This site has a fair amount of information on printing photos from your iPad, but the most cost effective way is still sending them out to a photo lad. At less than 10 cents a print it can be an eighth the cost of printing them yourself. The only tricky part is sending the photos and actually putting in the order. You can save the most money by having the prints mailed to you, but if time is an issue you can pick them up at a local retailer (Walgreens, Walmart, etc). As always the article gives you various options and instructions.
The Shoe-leather and Gadget Method
The PNY ZoomIt Flash Memory Reader for the iPhone and iPod Touch, unlike the Apple Camera Kit, will allow you to copy Photos from your iOS device back to a SD Card. Once on the card you can treat it like any other from a digital camera. Go to your local pharmacy, Target, Walmart, where ever you can get photos made. Give them your card and you can get prints made. They may even have a kiosk where you can insert the card and put in the order right there. No fuss, no muss. Except for the $50 for the special gadget. This works best if you local options are limited and you can't wait for the mail.
The biggest obstacle to ordering photos over the internet is Apple's web browser and your web store's ordering process. Safari (the default web browser) doesn't support file uploads and Flash, so we need work arounds or an purpose built app for success. Below are one that worked for me.
Photographs are available for local pickup at Walgreens through either the Walgreens app for as an option from the Snapfish (see below) website. Prices for 4x6 prints are 19 cents (pickup) and 12 cents (mail). 8x10 prints are $2.99 (pickup and mail). Free offers and specials are frequent. Pickup orders are paid for at the store, so no credit card info required.
The Walgreens app recently made print orders available.
Before a recent update you used the app to upload your photos then Safari to make your print order. Now you can put the order in directly through the app. I think Safari worked slightly better, but now you have a choice. If the app starts acting funny try logging into the Walgreens website through Safari.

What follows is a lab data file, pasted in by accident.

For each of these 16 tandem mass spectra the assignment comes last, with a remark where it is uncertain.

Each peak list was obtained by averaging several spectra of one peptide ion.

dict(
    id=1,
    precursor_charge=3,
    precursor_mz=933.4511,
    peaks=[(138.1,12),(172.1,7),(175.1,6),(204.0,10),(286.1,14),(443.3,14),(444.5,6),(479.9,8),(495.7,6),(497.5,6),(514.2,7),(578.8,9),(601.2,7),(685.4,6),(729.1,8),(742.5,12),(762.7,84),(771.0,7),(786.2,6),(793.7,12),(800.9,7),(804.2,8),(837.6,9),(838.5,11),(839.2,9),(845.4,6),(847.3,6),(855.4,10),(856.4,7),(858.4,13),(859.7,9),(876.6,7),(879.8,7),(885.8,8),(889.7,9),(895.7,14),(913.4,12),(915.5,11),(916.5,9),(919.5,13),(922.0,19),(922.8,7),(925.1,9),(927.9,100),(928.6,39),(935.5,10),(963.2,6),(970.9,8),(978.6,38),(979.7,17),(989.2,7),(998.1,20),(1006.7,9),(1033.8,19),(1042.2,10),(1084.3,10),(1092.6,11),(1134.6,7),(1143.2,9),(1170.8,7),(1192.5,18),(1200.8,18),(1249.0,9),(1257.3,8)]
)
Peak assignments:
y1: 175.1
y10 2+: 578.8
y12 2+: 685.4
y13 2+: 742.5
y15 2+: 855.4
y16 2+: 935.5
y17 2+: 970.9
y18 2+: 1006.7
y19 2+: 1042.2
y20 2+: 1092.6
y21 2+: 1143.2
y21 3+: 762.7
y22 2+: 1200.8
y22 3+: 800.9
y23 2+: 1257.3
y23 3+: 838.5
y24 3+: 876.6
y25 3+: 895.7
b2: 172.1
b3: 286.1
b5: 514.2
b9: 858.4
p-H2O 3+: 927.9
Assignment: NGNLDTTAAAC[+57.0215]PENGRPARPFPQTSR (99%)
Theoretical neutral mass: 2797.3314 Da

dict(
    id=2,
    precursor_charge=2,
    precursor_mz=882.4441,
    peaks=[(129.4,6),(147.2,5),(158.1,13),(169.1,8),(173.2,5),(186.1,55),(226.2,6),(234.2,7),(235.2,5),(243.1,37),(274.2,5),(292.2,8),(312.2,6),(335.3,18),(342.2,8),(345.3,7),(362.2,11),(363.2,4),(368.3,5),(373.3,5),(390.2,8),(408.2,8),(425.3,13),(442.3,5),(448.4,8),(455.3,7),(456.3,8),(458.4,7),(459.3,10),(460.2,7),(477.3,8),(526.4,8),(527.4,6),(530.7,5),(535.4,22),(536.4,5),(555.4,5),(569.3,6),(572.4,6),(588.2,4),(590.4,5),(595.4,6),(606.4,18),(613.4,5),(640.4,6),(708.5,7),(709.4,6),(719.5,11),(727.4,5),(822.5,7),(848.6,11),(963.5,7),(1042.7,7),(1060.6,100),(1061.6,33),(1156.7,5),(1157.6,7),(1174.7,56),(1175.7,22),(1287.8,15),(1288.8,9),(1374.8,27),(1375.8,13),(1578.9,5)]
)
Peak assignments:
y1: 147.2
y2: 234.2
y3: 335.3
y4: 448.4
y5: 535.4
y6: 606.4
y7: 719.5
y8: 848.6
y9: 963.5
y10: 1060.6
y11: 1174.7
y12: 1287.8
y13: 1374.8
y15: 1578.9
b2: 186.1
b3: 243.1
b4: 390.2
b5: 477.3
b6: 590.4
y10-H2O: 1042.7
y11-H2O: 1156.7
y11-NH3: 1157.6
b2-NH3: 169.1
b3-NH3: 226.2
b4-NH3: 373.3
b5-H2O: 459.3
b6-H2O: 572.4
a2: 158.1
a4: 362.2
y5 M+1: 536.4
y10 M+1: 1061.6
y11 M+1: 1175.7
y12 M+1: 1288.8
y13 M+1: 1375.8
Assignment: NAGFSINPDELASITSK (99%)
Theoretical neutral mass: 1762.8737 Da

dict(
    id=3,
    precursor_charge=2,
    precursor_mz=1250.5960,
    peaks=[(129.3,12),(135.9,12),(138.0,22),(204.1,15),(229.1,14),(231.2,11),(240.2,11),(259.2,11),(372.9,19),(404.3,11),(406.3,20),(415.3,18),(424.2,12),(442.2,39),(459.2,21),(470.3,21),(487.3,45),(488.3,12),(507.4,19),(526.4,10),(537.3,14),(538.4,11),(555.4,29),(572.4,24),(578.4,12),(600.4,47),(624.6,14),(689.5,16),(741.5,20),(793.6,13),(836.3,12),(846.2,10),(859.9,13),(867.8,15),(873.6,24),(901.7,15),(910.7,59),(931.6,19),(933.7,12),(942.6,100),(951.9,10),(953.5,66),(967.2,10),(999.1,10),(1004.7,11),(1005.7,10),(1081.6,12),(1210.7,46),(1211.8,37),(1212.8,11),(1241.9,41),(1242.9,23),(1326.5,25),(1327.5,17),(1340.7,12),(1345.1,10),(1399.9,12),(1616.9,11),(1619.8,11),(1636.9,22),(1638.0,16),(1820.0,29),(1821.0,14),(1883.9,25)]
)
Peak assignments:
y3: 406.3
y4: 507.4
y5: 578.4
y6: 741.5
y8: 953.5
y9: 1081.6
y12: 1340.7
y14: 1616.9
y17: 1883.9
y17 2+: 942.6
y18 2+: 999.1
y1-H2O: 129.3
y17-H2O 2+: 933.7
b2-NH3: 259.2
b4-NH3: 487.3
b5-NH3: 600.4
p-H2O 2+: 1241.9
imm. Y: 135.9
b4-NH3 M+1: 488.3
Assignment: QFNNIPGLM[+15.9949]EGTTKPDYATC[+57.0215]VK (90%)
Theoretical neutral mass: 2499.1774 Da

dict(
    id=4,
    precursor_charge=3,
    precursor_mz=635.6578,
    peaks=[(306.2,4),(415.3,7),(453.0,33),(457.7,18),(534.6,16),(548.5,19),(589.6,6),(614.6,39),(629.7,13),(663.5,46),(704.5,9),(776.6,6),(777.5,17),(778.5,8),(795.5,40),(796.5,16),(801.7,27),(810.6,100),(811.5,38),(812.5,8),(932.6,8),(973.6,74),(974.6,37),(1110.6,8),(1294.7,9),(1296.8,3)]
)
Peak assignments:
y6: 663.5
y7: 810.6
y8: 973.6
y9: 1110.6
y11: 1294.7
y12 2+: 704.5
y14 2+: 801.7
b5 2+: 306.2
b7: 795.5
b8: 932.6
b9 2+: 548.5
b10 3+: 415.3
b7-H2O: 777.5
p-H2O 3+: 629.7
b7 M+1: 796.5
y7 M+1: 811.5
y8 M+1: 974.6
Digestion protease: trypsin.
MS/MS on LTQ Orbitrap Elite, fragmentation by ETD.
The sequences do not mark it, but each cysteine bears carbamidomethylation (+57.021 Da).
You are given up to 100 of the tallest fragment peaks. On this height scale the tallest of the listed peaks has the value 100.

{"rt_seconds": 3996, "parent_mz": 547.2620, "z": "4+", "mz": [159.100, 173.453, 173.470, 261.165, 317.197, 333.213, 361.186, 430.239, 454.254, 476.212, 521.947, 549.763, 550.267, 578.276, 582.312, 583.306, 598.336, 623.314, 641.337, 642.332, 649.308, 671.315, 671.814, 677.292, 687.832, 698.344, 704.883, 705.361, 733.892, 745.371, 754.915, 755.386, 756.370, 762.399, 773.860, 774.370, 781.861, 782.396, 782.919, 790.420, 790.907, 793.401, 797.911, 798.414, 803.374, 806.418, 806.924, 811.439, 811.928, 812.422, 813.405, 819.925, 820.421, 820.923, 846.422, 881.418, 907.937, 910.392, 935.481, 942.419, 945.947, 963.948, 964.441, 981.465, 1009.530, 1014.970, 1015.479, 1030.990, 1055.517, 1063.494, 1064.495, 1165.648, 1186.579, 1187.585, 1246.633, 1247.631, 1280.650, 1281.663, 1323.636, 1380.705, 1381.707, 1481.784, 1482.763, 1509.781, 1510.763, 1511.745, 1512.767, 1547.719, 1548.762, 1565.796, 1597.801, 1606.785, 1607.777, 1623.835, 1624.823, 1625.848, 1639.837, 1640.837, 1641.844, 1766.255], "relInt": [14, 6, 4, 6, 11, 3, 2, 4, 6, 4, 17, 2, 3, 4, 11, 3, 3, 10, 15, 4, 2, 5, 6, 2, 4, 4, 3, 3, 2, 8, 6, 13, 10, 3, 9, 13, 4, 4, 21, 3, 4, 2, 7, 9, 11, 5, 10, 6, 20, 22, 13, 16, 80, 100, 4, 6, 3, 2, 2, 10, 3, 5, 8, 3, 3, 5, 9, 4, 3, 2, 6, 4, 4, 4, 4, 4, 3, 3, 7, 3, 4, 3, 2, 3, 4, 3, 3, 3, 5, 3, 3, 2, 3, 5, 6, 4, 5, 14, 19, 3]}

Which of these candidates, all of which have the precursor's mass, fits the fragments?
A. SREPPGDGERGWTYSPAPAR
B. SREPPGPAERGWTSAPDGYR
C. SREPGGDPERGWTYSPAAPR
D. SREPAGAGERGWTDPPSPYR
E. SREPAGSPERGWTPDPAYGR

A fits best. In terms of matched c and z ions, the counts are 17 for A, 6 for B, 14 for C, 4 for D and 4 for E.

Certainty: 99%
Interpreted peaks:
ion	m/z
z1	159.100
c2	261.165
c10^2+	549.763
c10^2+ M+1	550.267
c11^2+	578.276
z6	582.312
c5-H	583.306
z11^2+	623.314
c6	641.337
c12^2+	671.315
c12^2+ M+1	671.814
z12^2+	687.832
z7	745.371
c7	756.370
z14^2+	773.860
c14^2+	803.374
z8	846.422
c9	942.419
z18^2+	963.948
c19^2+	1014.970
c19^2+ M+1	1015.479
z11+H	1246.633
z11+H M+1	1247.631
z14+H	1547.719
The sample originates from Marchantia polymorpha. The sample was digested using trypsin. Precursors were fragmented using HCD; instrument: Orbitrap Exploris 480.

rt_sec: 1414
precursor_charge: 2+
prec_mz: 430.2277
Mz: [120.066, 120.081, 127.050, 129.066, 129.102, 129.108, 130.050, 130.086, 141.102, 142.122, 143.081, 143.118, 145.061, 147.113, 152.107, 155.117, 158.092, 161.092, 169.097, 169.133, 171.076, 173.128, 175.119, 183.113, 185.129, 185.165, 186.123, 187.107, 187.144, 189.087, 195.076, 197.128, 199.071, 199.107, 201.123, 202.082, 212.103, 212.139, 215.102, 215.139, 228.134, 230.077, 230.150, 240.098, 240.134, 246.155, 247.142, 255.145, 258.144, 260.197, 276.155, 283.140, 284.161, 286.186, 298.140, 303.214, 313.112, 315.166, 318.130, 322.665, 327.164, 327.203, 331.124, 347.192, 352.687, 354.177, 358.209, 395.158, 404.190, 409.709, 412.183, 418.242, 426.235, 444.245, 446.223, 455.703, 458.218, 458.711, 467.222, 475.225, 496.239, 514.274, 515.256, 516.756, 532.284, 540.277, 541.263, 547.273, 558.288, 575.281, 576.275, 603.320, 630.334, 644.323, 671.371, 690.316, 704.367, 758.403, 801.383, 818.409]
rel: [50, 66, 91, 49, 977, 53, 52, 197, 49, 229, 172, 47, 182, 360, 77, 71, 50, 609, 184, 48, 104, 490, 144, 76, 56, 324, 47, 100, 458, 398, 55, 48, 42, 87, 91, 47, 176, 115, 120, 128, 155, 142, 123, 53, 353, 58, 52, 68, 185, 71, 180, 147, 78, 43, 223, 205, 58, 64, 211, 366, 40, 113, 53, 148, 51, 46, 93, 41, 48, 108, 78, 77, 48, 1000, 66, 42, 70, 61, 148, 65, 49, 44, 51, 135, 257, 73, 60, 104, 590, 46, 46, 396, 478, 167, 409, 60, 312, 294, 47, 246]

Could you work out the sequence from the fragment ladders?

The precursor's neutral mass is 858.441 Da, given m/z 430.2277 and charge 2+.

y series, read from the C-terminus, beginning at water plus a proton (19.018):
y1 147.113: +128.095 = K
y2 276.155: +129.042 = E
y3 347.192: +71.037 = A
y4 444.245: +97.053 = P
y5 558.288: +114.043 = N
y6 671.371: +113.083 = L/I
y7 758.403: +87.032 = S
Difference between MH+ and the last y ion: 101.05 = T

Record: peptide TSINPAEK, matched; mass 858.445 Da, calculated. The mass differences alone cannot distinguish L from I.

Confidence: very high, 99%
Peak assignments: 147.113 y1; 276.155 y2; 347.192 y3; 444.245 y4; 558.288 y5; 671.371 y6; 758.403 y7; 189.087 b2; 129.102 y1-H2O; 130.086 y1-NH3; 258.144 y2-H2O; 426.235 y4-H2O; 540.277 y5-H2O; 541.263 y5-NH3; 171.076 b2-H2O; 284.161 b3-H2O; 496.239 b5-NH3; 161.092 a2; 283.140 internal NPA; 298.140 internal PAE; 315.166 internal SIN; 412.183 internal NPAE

Not as big as they once were, Ritz Camera is still a local pickup option from me. The RitzPix app (see above) looks like a third party rebrand that is used for several regional camera stores. I bet they all work the same. The app works best with images in your Camera Roll. For some reason images in other albums can only be uploaded one at a time. That's a deal breaker for me. On the iPad most of the best images are probably going to be imported through the Apple Camera Kit, so won't be in the Camera Roll. I'm not going to upload a couple hundred images one by one. Also when you do put in a order be careful of the aspect ratio of your images. With borderless prints and a wide aspect ratio it is possible to be loss resolution, bad quality prints.
I had big hopes for Kodak, but I encountered deal breaker pretty early on... you upload all images one photo at a time. This could take forever for me. I don't care how much or how good the photos are. I don't have the patience to find out. When/if the app is updated I'll give them a try. For now it is a no go.
Update (9-25-2012): Kodak is dead.
No complaints about uploading photos from the Shutterfly app, but if you want prints you'll need to order them through the Shutterfly website. That's where I ran into some problems. Target, Walgreens, and CVS are listed as local pickup options. But even if you select a store, your order will always be for mail delivery on the iPad and on the Mac. This is a shame since that would have made Target and CVS options on the iPad. Prices for 4x6 prints are 15 cents (with a prepaid plan they are 9 cents). 8x10s are $3.99. Those are all mail order prices since local pickup isn't an option when using the iPad or a Mac.